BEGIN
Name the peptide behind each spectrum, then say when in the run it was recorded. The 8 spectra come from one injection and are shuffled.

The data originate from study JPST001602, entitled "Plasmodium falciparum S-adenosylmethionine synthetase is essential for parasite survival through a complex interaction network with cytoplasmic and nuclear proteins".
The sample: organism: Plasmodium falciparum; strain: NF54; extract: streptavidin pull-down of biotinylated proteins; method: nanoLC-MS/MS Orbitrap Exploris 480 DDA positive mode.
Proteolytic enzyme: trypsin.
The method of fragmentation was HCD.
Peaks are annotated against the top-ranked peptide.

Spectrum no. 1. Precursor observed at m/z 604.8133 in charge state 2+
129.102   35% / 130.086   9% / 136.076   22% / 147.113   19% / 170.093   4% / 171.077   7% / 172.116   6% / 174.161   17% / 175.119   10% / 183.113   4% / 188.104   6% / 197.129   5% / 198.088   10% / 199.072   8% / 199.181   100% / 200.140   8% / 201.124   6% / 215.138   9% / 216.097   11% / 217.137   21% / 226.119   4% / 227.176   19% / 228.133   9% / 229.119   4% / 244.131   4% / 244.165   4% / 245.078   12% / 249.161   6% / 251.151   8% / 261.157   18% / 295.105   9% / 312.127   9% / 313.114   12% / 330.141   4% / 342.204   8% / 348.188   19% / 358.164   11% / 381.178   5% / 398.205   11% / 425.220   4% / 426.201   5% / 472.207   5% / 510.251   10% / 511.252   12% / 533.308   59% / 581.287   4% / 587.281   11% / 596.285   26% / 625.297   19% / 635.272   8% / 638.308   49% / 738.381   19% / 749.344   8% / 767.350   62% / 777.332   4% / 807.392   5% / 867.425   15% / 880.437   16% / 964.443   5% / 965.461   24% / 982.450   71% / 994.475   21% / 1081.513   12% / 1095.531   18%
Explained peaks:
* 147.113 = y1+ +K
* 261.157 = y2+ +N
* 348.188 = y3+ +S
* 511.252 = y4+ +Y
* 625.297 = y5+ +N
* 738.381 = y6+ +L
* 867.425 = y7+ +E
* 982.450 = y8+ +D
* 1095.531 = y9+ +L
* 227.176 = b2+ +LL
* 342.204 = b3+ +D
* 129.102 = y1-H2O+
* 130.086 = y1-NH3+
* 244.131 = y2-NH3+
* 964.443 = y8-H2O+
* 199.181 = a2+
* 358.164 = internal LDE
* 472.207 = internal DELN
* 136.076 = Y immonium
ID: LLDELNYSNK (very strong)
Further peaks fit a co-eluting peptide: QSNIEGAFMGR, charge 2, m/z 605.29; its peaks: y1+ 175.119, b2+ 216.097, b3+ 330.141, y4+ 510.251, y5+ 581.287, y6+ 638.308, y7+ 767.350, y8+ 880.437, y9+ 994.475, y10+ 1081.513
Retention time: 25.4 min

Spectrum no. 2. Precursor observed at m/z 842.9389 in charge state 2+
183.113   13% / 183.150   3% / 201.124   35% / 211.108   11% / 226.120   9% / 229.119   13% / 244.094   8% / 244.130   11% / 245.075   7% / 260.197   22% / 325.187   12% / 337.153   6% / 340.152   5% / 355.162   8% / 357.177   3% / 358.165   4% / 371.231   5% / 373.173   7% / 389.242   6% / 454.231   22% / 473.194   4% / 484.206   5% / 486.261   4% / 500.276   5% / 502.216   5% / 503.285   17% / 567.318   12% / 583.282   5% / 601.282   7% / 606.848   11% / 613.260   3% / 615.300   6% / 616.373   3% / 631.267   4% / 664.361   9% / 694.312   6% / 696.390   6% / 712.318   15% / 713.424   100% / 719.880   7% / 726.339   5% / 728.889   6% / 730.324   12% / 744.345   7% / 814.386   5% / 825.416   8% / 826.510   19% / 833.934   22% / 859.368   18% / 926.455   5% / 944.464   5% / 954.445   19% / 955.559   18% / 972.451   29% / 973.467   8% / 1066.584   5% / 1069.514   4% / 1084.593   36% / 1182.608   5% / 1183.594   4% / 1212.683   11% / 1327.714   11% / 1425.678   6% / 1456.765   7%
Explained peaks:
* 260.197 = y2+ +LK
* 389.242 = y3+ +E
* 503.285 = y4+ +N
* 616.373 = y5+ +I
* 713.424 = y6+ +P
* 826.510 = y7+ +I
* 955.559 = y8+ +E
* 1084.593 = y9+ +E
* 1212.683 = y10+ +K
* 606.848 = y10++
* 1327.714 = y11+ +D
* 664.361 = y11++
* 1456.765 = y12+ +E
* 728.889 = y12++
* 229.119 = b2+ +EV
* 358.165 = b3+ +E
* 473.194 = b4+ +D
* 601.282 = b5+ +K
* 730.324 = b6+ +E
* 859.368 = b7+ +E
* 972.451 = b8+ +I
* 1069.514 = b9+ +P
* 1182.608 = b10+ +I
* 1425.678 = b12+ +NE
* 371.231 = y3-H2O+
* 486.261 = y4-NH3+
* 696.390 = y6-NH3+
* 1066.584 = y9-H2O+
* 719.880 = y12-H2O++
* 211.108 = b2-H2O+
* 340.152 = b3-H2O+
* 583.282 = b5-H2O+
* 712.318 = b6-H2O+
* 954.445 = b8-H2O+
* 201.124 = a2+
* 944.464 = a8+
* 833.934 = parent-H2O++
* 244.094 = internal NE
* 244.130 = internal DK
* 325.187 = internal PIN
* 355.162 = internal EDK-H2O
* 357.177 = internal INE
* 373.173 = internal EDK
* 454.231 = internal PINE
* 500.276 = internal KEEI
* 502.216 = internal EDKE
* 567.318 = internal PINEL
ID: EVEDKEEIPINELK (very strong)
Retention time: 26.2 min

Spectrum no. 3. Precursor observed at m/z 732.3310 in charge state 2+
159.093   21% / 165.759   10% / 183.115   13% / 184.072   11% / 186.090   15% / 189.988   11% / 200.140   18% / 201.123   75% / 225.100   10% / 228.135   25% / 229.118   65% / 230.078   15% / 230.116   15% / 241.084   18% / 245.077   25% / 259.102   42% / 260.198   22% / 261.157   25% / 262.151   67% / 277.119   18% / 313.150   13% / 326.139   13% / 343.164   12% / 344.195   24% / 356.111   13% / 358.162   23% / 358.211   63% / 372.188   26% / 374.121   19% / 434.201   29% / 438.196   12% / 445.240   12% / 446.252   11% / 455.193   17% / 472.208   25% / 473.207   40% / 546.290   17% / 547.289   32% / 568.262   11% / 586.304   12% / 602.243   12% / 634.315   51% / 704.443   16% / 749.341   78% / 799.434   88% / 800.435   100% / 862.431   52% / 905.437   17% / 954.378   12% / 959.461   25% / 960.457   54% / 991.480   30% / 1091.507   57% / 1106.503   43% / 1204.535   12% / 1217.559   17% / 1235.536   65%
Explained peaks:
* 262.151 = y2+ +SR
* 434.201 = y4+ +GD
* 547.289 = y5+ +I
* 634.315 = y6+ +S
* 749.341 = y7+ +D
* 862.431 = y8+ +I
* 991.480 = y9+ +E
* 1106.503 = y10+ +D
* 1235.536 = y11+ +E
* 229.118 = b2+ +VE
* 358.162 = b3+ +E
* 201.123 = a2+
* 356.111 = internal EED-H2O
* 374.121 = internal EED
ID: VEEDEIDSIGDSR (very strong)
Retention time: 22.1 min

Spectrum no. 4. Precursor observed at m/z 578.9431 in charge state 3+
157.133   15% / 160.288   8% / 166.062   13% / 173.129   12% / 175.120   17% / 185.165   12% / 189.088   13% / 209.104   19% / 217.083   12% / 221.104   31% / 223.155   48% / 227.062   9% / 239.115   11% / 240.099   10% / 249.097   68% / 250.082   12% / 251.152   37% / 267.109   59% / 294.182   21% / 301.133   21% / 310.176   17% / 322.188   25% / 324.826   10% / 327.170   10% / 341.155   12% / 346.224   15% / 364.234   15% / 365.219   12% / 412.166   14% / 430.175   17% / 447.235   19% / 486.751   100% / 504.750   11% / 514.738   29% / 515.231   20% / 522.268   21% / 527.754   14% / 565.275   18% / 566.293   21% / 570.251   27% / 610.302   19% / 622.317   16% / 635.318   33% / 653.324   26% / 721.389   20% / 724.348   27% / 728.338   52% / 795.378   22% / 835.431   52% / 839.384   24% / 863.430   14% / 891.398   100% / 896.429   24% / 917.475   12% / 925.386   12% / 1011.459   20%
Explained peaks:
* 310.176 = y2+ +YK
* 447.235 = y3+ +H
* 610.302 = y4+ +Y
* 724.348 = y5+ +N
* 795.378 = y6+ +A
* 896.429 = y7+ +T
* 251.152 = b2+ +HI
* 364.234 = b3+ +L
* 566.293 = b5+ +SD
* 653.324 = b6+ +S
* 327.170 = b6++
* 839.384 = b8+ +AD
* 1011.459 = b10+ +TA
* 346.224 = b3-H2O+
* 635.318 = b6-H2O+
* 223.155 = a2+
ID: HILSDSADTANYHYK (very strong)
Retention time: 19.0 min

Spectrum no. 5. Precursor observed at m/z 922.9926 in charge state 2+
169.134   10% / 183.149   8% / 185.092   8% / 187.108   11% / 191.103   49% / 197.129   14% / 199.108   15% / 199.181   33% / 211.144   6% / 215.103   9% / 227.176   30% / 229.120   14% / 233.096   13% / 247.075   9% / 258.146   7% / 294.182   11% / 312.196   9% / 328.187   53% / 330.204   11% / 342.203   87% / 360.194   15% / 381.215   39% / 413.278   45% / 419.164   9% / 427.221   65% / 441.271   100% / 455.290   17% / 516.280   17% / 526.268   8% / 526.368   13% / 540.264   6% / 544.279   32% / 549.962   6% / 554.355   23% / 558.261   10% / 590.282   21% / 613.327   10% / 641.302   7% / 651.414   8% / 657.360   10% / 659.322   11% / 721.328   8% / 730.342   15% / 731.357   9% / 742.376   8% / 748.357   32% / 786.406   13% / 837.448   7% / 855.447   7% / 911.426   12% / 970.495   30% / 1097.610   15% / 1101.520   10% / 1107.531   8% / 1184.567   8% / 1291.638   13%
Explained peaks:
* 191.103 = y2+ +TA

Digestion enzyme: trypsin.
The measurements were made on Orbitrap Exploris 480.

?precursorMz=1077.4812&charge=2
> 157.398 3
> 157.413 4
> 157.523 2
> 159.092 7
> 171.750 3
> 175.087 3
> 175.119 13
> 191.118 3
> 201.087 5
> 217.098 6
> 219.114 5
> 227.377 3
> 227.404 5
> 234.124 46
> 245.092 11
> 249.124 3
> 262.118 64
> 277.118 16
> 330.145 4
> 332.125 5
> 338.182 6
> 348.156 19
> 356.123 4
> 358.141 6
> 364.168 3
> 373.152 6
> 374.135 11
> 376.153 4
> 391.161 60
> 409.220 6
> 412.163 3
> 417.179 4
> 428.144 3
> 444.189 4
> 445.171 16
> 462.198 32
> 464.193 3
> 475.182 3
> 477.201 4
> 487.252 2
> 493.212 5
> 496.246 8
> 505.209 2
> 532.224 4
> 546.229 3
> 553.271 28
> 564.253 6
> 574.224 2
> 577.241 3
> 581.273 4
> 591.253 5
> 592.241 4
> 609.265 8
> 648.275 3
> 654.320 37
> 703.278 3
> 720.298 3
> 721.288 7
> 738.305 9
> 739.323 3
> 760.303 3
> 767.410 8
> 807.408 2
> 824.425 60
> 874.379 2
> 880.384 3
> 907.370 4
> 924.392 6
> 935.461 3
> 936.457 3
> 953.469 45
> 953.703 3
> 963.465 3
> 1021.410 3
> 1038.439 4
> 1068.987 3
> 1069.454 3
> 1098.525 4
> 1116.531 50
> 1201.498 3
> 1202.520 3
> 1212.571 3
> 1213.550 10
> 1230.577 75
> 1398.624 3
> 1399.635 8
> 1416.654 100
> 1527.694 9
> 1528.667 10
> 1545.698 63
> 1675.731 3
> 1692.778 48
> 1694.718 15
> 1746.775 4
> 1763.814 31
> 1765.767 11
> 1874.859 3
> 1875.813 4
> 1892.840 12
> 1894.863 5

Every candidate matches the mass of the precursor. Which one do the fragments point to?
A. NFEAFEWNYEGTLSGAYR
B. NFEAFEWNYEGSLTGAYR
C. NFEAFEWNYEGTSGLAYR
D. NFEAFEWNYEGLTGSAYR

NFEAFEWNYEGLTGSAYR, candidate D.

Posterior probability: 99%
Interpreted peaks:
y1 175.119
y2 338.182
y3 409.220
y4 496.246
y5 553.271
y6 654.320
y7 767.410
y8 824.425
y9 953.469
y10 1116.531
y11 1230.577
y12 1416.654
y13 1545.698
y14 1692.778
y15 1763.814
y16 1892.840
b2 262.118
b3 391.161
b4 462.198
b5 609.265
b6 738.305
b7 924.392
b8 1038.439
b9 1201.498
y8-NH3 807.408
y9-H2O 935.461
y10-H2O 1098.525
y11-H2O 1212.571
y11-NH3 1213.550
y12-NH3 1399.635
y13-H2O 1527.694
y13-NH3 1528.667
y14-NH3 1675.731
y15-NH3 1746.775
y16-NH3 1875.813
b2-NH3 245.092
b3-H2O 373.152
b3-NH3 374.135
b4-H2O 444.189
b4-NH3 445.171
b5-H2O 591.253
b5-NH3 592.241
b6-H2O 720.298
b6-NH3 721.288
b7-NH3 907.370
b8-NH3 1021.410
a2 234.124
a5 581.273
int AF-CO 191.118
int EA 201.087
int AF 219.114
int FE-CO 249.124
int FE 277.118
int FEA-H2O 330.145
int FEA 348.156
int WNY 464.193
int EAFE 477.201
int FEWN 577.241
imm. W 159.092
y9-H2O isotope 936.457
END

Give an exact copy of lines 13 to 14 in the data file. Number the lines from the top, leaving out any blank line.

* 511.252 = y4+ +Y
* 625.297 = y5+ +N